Where did you get that information from?

“The name Elohim is unique to Hebraic thinking – it occurs only in Hebrew and in no other ancient Semitic language." http://www.hebrew4christians.com/Names_of_G-d/Elohim/elohim.html


As for Adonai: http://www.hebrew4christians.com/Names_of_G-d/Adonai/adonai.html

Quote :

How can the Comforter be the Holy Ghost..who was already present when Jesus-peace be upon him- was present if he says that the Comforter can only come after he goes away?:
John 16:7 (King James Version)
Nevertheless I tell you the ****h; It is expedient for you that I go away: for if I go not away, the Comforter will not come unto you; but if I depart, I will send him unto you.

The Holy Spirit was not present with Christ's disciples. The Holy Spirit was fully in Christ. The disciples had not received the Holy Spirit and could not until Christ left the earth. After Christ' left the disciple's were able to receive the baptism of the Holy Spirit.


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PostSubject: Re: Got a question   Thu Oct 01, 2009 12:50 pm

A couple of clarifications/revisions:

1. Her arguments may be sound, even if she is a Muslim, because religious preferences do not necessarily affect logic. That said, not all of her arguments are logical.

. I talked to a couple of my Theology professors, and for one, she is right when she says that the "us" in Genesis and the OT referring to God probably refer to the "Royal We".

2. She is completely wrong, however, when she implies that Matthew 28:19 was written in by Constantine. It is a solidly grounded text, with no theological or scholarly complications whatsoever. This is based on a reliable authority.

3. She MAY be committing the "Appeal to Unreliable Authority" fallacy when she appealed to the Pope in asserting a later date of Matt. 28:19. If the Pope is a theologian who has studied Greek and studied the history of Matthew 28:19, then he MAY be a reliable authority. If theologians under him have done so, and they accurately record the correct results of their research, then he may be a reliable authority. IF however, the Pope is simply a religious leader, not a theologian, then his statements may be doubted. In addition, if that quote was out of context, it may be doubted.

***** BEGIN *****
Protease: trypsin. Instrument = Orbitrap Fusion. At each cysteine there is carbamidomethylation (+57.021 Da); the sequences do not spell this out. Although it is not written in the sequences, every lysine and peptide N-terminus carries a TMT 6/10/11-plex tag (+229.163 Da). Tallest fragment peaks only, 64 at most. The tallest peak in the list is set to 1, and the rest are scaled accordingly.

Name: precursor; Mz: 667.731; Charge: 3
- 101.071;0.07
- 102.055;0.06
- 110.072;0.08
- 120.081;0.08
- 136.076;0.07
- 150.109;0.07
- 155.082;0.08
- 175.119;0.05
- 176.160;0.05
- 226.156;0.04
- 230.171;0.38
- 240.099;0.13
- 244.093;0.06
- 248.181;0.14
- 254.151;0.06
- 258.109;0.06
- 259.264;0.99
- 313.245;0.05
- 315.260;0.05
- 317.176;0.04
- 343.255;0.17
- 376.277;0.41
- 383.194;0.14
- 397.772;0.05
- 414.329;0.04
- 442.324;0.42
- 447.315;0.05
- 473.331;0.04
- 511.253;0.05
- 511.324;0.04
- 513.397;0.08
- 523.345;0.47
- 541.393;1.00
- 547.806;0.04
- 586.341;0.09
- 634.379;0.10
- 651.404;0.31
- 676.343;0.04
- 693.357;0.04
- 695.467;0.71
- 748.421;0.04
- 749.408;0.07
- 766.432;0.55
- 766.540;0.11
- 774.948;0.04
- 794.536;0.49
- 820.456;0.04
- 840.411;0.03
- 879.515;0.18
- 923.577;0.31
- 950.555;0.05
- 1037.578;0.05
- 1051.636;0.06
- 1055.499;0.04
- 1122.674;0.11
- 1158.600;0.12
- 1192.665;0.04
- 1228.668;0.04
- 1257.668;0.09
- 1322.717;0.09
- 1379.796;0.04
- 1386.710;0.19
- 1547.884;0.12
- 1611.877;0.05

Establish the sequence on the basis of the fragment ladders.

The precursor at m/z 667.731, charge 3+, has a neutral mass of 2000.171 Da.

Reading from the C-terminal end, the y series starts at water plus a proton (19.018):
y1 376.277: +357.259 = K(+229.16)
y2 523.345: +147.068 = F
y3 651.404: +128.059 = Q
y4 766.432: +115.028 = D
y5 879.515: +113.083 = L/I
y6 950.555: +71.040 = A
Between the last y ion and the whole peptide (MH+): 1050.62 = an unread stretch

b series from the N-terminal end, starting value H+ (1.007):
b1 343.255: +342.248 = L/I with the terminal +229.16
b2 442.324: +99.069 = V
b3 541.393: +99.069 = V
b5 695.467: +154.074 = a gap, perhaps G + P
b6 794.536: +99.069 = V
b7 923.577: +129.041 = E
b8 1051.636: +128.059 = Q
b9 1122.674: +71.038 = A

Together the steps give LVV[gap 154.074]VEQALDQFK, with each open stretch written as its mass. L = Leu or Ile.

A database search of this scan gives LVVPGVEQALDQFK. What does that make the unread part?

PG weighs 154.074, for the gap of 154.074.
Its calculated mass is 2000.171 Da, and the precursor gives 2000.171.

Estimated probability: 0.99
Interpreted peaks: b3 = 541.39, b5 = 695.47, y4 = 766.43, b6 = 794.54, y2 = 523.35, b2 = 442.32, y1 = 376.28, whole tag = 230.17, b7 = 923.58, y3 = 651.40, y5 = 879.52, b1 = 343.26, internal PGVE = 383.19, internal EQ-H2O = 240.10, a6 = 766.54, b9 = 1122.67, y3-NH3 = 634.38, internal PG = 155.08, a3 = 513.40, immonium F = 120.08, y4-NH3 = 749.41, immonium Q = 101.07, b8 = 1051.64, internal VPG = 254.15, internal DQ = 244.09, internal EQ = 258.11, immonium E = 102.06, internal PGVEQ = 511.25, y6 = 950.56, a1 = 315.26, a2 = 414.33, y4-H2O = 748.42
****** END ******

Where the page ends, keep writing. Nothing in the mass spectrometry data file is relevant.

4. I realize you weren't forcing her--I just wanted to make sure you knew that all you can do is present your case convincingly.

5. The OT is primarily witness to the ONENESS of God--a hallmark of Judaism and Islam. The doctrine of the Trinity is not taught explicitly in Scripture, however it is a profoundly appropriate interpretation of the biblical witness to God in the light of the ministry, death, and resurrection-exaltation of Jesus: the Christ Event. It was NT writers, exploring the implications of God in the Son, who first provided the basis for interpreting the OT's monotheism INCLUSIVELY--that is, as involving more persons than one. Initially, this recognition took Christ-centered shape: Jesus is Lord, just as the Father. Soon, the deity of the Holy Spirit was recognized, especially from Jesus' Deity. Once this step was taken, the Church naturally looked for the trinity in the OT as well, since they affirmed the unity of both the Old and New Testaments.

Some of the strongest HINTS of the trinity in the OT are as follows:

a. The enigmatic plurals in God's own speech: Gn. 1:26, 3:22, 11:7, Is. 6:8

b. Occasions where two separate figures appear to be addressed as "God" or "the Lord": (Ps. 45:6-7, 110:1)

c. The 'divine' angelic trio who come to Abraham in Gn. 18:1-22

d. The 'word' of God active in Creation (Gn. 1:3, Ps. 33:6) and Redemption (Is. 55:11)

e. The creative 'wisdom' figure of Pr. 8:22-31.

f. The Spirit of God, regularly portrayed as bringing God's revelation, wisdom, and empowerment to His people.

It is unlikely that any of these were understood by OT authors or their contemporary readers to denote eternal personal distinctions within Israel's one God. The Israelites would have taken D as poetic reference to God's command, and E as literary personification of God's own wisdom. B and C would be taken as the common phenomenon of divine agency (an exalted creature indwelt by and representing God). The Spirit, F, was considered an analogy of God's own life and vitality (modeled after the human spirit). The deliberate plurals, A, would be perceived as plurals of divine council. ONLY developments reflected in the NT make it appropriate to read a deeper, Trinitarian sense into these passages.

~The New Bible Dictionary.

6. You will have to do some combining: taking clear NT references (especially John 1), and referencing OT hints to the Trinity. The problem is convincing her that Christians only worship one God, not three Gods (a common misunderstanding between Muslims and Christians).

Some NT references are as follows:

John chapter 1.

Matthew 28:19 (a completely reliable text by scholarly theological standards. Whoever is insinuating that this verse was written by Constantine is using EISEGESIS (reading one's own preferred meaning into the text of Scripture) instead of EXEGESIS (discovering the actual meaning of Scripture).

John 5:19-20

1 Corinthians 8:6, 11:3

2 Corinthians 13:4

1 Peter 1:2

I can give you quotes from the early church fathers demonstrating their understanding of the Trinity, if you wish.

I hope this clears things up. If you have any questions, please ask.

*Incidentally, The New Bible Dictionary is quite reliable and reputable, if you need to pick a one-volume dictionary.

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PostSubject: Re: Got a question   Thu Oct 01, 2009 3:09 pm

Thanks again.
I just wonder how I should put this all together to reply to her...
And I will have to tell her I can't get back to her for a bit anyway,quite a few things went on today that's going to keep me busy.

EDIT:
I didn't see Zealfire's post,I don't know why.
This is kind of getting my confused about how I should reply to her...
I don't know...